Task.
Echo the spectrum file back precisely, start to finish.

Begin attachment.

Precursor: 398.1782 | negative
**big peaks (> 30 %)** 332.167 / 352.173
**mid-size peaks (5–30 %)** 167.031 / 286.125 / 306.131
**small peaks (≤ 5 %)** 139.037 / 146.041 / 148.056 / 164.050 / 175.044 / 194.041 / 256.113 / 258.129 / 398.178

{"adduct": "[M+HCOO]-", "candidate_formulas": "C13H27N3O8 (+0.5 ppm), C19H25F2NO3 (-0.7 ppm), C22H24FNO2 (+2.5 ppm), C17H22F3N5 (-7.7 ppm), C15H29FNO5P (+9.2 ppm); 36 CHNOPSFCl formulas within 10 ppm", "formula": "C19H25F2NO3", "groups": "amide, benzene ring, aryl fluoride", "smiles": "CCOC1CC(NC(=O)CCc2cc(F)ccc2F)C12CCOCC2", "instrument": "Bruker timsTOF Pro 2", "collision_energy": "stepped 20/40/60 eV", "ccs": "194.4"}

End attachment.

Precursor: 398.1782 | negative
**big peaks (> 30 %)** 332.167 / 352.173
**mid-size peaks (5–30 %)** 167.031 / 286.125 / 306.131
**small peaks (≤ 5 %)** 139.037 / 146.041 / 148.056 / 164.050 / 175.044 / 194.041 / 256.113 / 258.129 / 398.178

{"adduct": "[M+HCOO]-", "candidate_formulas": "C13H27N3O8 (+0.5 ppm), C19H25F2NO3 (-0.7 ppm), C22H24FNO2 (+2.5 ppm), C17H22F3N5 (-7.7 ppm), C15H29FNO5P (+9.2 ppm); 36 CHNOPSFCl formulas within 10 ppm", "formula": "C19H25F2NO3", "groups": "amide, benzene ring, aryl fluoride", "smiles": "CCOC1CC(NC(=O)CCc2cc(F)ccc2F)C12CCOCC2", "instrument": "Bruker timsTOF Pro 2", "collision_energy": "stepped 20/40/60 eV", "ccs": "194.4"}